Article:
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Tuesday, April 13, 2010

When Did We Get so Courteous When Racing?

Yesterday, when I discussed the question regarding coupled entries, I made a comment regarding Brian Sears giving Arch Madness a hole to drop in during the running of the race. Specifically, I said: I didn't see anything out of the ordinary.

And there may be the problem. When did we get so nice in a race that we readily give another horse a hole instead of parking the horse out, taking in the fresh air? We are not talking about the driver on the lead that lets a horse go by; that driver can retake or use the leading horse for cover hoping to be able to come out in the stretch and go right by the leader. But what is the reason for letting a horse drop in the hole in front of you when you are not on the lead? You are giving your fellow driver a break hoping next time you need a similar break, it will be reciprocated. What makes this worse is the courtesy tends to occur only when you are a ‘regular’. More often than not, if a horse ships in from another track along with its regular driver, there wouldn’t be a hole for the driver to drop into; it would be closed up.

So what is the problem? If it was your horse on the outside, wouldn’t you want a driver to let your horse tuck in? After all training bills are expensive and if you get hung on the outside, there will be a good chance your horse won’t earn a dime. By being given a break, your horse may have a better chance to pick up a check. A driver knows this very well, especially when he may have family members training or owning horses; perhaps at the same race meet.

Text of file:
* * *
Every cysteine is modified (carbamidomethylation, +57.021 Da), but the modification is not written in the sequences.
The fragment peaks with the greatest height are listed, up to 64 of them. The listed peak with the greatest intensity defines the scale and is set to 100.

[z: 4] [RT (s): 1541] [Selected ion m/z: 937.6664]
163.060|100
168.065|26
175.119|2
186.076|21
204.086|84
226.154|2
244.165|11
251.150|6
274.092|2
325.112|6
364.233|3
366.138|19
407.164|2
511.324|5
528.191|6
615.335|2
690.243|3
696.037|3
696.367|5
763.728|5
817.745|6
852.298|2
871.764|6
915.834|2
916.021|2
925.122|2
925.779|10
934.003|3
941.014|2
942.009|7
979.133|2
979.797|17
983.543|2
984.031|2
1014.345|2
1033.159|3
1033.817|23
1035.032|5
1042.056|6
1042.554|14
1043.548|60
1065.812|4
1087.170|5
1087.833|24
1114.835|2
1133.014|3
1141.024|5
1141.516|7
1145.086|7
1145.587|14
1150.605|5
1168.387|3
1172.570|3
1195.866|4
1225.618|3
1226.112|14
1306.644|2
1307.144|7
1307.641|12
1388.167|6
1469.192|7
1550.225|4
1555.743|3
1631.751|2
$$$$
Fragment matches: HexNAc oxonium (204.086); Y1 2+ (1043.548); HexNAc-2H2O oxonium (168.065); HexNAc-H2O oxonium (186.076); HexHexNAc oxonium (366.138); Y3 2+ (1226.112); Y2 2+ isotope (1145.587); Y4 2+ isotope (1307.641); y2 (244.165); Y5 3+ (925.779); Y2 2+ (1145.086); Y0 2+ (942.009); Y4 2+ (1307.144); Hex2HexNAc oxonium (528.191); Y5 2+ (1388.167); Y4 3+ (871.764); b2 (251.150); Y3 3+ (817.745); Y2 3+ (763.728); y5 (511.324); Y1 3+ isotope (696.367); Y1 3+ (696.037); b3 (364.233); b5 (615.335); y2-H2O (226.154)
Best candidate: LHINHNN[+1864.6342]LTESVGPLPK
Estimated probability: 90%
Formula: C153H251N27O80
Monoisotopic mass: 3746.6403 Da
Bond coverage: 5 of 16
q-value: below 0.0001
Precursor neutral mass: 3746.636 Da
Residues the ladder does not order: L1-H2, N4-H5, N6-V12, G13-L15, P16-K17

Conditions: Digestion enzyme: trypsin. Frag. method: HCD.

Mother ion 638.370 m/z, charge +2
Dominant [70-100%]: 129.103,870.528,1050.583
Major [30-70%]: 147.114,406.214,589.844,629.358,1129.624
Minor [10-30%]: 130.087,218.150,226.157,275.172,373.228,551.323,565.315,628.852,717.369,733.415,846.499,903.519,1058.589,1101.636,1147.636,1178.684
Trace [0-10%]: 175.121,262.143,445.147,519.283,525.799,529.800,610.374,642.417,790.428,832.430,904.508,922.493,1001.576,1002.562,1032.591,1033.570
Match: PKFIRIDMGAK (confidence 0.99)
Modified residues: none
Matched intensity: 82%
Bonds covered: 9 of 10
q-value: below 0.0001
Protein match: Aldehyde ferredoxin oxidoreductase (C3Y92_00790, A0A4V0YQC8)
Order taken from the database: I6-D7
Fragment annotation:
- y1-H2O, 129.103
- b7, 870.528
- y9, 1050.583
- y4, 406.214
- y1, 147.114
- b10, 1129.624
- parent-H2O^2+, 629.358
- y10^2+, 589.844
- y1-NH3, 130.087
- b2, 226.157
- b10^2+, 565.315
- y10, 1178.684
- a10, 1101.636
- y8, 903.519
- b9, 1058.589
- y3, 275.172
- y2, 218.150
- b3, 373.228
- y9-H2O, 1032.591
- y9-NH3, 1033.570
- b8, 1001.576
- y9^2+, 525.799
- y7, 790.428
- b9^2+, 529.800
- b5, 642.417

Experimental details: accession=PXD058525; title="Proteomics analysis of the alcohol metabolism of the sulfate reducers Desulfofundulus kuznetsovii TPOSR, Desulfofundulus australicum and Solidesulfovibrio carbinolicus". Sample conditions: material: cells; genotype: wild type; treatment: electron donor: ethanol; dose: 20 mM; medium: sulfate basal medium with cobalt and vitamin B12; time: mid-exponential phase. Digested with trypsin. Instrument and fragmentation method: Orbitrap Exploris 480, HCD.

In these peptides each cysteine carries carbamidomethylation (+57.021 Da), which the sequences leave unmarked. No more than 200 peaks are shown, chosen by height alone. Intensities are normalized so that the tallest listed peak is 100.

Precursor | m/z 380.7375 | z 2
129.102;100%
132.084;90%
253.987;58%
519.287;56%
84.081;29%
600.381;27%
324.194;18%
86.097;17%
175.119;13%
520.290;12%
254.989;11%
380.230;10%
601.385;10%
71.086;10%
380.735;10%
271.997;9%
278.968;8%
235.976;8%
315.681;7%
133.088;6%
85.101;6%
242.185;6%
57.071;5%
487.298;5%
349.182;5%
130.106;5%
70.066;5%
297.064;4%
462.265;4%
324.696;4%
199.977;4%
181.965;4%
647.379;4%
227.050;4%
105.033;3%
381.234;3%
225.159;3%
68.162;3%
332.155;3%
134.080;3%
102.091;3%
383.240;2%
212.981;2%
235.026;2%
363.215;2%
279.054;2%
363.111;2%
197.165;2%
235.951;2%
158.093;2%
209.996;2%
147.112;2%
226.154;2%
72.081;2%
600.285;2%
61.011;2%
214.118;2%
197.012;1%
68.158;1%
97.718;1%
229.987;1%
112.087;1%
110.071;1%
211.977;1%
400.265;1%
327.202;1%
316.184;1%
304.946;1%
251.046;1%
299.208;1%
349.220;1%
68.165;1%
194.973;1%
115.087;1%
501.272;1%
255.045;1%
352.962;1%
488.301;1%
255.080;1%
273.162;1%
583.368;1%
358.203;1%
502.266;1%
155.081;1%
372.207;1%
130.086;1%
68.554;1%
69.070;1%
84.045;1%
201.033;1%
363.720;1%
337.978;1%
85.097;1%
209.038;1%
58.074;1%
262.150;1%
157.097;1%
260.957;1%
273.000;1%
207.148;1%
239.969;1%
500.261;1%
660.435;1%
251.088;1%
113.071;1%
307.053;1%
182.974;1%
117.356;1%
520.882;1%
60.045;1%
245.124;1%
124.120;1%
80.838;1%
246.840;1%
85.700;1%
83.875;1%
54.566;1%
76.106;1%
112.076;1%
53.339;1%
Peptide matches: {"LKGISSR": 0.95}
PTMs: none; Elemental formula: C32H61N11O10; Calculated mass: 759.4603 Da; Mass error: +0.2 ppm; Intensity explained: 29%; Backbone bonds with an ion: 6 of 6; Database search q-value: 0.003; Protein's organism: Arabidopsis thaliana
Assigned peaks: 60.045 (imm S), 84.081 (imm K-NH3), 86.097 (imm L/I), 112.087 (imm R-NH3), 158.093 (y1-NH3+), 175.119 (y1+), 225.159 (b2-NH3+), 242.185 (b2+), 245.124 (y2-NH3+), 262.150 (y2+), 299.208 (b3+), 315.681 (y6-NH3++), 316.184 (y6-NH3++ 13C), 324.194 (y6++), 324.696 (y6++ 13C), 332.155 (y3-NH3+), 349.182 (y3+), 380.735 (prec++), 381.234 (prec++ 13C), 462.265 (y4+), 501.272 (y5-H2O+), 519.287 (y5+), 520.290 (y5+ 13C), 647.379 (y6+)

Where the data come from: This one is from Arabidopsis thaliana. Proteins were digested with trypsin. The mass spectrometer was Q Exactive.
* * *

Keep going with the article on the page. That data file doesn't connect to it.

The problem is these types of racing favors belong only in qualifying races where horses are attempting to meet the established standards in order to race at the track, not when people are wagering on your horse. When a person wagers on a horse, they should be able to expect their horse is being driven to the best of the driver’s ability, not by a driver who may give a fellow driver a break during a race.

Let me make this clear, I am not suggesting the next time you see a driver giving a fellow driver a break there is any chicanery underway, but the person in the stands or watching the race on his computer may not be so charitable in their opinion. Gamblers should be able to wager on a race knowing no one is being given a favor during the race.

The runners do it right. If you are a jockey, you are unable to train or own a horse. You make your living by riding to the best of your ability. No jockey expects another jockey to give them a break. Maybe we need to adopt a similar rule.

Of course, unlike the thoroughbreds, standardbred racing tends to be a family business. At many harness tracks, if a driver or driver’s family was not allowed to own or train horses, there wouldn’t be enough horses to conduct a race meet. So perhaps for the lower tier tracks, we don’t change the rules but require judges to make sure drivers are not giving others breaks during the contesting of a race. However, by the time a person makes it to the top tier tracks, a person should have to make a decision as to whether he/she wants to be a driver or a trainer/owner. If a person decides to drive, then he would not be allowed to own or train in the same state. If a person trains or owns, they would be barred from driving in the state. If a horse owned or trained by a relative is in a race, no driver related to the owner/trainer should be allowed to drive in the same race (exceptions may be made for stakes races).

Some may consider such a rule to be extremely harsh. However, if we want the racing public to continue to support racing and to draw in new customers, we need to remove any perception that a conflict of interest may exist.  Remember, the customer can live without racing, racing can't live without the customer.  Their rights must come first.

It is amazing what you can find on the Internet.  Here is a video of the great Dan Patch time trialing in 1906 where he set a record of 1:55.  According to reports, 93,000 people were in the stands to see this moment in history.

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